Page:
Nia DaCosta landed a Marvel movie and is still in student loan debt

LOS ANGELES, CA - APRIL 01:  "Little Woods" Writer and Director Nia DaCosta attends the Los Angeles ...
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Student loans are one of the scourges of society. It feels Sisyphean really, the fact that loans are inevitable for most people in order to get a college education, and we live in a society built on the college industrial complex that tells us that a college education is the only way to a decent career, and the more prestigious (read: expensive) the college, the better. Add the constant background noise of politicians bickering every election cycle on if they should cancel student loan debt, dangling tasty relief for so many, followed by the cacophonous debate on what that means for people who paid off their loans without relief, and it all amounts to a quiet, constant and very American hell. To top it off filmmaker Nia DaCosta revealed this week that you can even land a Marvel movie and still not be able to pay back your exorbitant debt.

DaCosta — who recently became the first black female director to have a film debut at number one at the box office with Candyman — was quoted in the New York Times column, "The Balancing Act," by accidentally running into reporter Julia Rothman when she was interviewing people on the street. In 2020, DaCosta is quoted saying, "If I direct a huge movie, then I'll pay it [$100,000 in student loans] all off in one fell swoop. Like if I get an Avengers movie, my first big purchase will be to pay it all off."

Well, now DaCosta is directing a Marvel movie, with the upcoming production of The Marvels, the Captain Marvel sequel. But that doesn't mean that "smooth, casual $100,000" goes away immediately. DaCosta revealed on the podcast Blank Check, “I was like, I will only pay them off if I get a Marvel movie, and now that I have one, I’m like ‘Jesus, I’m still not going to [be able to] pay them all off. Everyone thinks I literally paid them off like when I got the job, which is not how you get paid through the [Directors Guild of America]."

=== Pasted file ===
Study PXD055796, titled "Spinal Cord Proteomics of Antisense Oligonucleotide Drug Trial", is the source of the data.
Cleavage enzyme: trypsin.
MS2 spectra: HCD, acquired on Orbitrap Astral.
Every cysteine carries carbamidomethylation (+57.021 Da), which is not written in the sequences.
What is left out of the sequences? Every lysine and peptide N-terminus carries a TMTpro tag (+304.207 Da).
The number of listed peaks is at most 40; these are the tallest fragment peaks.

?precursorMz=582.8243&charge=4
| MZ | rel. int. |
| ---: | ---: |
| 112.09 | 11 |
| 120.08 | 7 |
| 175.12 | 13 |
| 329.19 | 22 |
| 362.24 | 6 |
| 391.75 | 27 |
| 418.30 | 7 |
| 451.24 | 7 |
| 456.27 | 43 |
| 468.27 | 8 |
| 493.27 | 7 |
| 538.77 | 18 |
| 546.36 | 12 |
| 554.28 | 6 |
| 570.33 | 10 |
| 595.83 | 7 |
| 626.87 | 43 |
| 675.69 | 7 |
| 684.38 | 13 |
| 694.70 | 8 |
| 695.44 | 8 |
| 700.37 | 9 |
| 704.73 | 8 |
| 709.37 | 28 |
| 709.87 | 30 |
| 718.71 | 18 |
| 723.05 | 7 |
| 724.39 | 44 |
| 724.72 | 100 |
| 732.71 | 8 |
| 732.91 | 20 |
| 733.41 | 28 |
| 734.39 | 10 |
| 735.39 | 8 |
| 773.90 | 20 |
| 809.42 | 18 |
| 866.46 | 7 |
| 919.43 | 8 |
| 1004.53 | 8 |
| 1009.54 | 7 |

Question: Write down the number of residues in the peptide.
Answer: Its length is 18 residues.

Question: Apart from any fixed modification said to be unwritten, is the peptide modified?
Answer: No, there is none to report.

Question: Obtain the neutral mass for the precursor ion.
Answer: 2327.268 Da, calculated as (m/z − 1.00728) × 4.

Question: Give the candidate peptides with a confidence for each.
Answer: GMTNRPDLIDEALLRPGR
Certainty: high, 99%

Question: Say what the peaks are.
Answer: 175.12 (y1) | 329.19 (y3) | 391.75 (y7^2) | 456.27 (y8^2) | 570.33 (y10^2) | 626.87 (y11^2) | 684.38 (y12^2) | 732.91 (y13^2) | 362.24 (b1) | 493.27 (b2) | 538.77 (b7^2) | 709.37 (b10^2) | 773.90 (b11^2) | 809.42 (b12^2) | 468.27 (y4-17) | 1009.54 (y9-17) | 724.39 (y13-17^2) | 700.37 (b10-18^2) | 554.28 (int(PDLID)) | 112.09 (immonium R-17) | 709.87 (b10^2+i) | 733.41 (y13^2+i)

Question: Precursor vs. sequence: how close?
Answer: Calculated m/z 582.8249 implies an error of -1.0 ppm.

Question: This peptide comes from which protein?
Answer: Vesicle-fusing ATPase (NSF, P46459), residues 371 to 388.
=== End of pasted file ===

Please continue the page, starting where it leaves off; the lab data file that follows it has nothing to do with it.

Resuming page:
She'll likely eventually be able to pay it off, DGA payment structure notwithstanding. But the quip comes at a time where we're having a post-pandemic reckoning across industries economically. People have had time to existentially re-think what kind of work they really want to be doing, and what pay they're willing to do it for. In the same way that the service industry is having to rethink how it courts employees, Hollywood is being asked to re-think how it pays its talent (though I'm pretty sure the former would rather have the latter's kind of problems). Scarlett Johansson most recently stirred the pot, suing Disney over royalty losses due to the streaming release of Black Widow, an issue that speaks to most filmmakers and stars' pay being tied to box office success on the backend. Perhaps when The Marvels finally premiers in November of 2022, DaCosta will finally be able to pay back her loans. Until then, enjoy this bizarre case of: celebrities, they're just like us!